We’ve made great strides in data-driven policymaking, open government, and civic technology—many of the folks in this room have made significant contributions in these domains. But, as we know, many people, even here in New York City, still live “off the grid”—and the issues of access go beyond “digital divide”.
As a designer working on governance and development issues—fields where economists regularly eat anthropologists for lunch—this is something I think a lot about.
In the era of Big Data, as we become increasingly reliant on capital-d Data, I wonder what might exist in the negative space? Who are we not capturing in our datasets? And how might we reach them?
A few months ago, I met a young woman from Benin who I will call Fatou (not her real name). Fatou had been adopted by an American preacher on mission in Benin, and … Read More »
This is a modified version of a talk from TEDxDumbo, where the theme was City 2.0.
For the first time in human history, over half of the world’s population are urban animals. By 2050, the United Nations projects that the portion of our planet residing in urban areas could rise to 70 percent. We live in a world in which urban problems will become, almost by definition, national and international problems. Cities are the workshops in which many of the world’s most intractable challenges—from poverty alleviation to environmental sustainability—will be solved.
Here at Reboot, we are deeply interested in improving our urban environments. Specifically, we want to improve the interactions people have with the institutions that serve them, and in the process, improve the lived experience. The notion of City 2.0—the idea that we have at our disposal the technologies, relationships, and human … Read More »
I have had a strange experience of watching Super Storm Sandy devastate the resilient city that Reboot calls home. As my colleagues and friends faced terrifying waters, set up makeshift offices where power was available, and helped their neighbors dig out from the storm, I have been watching idly by through images mediated by the likes of CNN and the Internet.
My distance from the suffering at home has been surreally conflated with my proximity to a similar, and inarguably greater, tragedy. I’ve spent most of the last few months in or around Nigeria’s Niger Delta region. During this period, the region has experienced the kind of devastation through floods that come once in a hundred years and they have catastrophically destroyed the homes and livelihoods of countless individuals and communities.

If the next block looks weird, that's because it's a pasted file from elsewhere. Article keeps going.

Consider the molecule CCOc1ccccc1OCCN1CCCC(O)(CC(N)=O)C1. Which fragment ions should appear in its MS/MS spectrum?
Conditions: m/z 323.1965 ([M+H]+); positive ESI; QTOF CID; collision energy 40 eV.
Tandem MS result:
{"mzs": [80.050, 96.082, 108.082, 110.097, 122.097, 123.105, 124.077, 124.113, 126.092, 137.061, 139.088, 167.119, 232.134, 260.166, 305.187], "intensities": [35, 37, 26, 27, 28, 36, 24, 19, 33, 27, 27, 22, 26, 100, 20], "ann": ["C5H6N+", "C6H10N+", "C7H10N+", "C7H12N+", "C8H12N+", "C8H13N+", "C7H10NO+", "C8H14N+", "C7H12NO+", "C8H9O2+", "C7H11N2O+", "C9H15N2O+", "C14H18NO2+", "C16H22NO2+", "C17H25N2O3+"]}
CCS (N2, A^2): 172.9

Here at Reboot, we’re honoured to be partnering with Safe Horizon, a preeminent service agency for trafficked persons* in New York City. Over the coming months, we’ll be working with Safe Horizon to design and deliver materials about their support services to trafficking survivors — and developing tools to measure their impact.
Victims of trafficking are often hard to reach — which is why we’ve been called in to help identify key opportunities for impact. We will be building upon a strong history and existing body of work. The anti-trafficking community, in the US and globally, has been highly creative in its efforts to support these isolated populations.
“Mobile justice” is the idea that mobile technologies, broadly defined, can be used to extend and improve access to justice. An emerging field, mobile justice includes initiatives such as virtual courts in Kenya, live-streamed court proceedings in Massachusetts, and SMS-sharing of legal judgments in Ghana. These innovations can be launched by judicial systems, government agencies, civil society groups, or even technology companies, and almost always require the strong collaboration of all of these stakeholders.
The human rights movement in the last 50 years has done an excellent job of criminalizing those acts that plague most poor people across the globe, including extortion, human trafficking, and child labor. What is classified as a crime, however, is not always punished as such. Often, this is because the judicial systems in developing nations do not have the capacity required to enact sanctions, due to infrastructure and geographical challenges. In addition, citizens are often poorly informed of their laws and rights, court procedures, and available dispute resolution channels.
Two weeks ago, I had the privilege of attending the 2011 Personal Democracy Forum conference where I sat in on a panel about technology and human rights. The discussion ranged from safety concerns for human rights activists using social media (see Jillian C. York’s “Safety and Social Networks in the Middle East”) to whether niche human rights technology platforms might be a better option (not necessarily, says Movement.org’s Susannah Vila). The question, however, that I’ve been mulling over is how and when might the actions of developers and designers in Silicon Valley or New York City lead to grave consequences for citizens a world away.
In a globalized world, technology originally designed to solve a particular problem for a subset of people in the US (say, allowing college students to stay in touch and flirt through wall posts, photos, and pokes) very well could spread to another part of the world and be used for a completely different purpose (say, organizing protests, demonstrations, and movements in the Middle East). Given this, how can software developers, technology enthusiasts, and designers better anticipate and design for unexpected use-cases?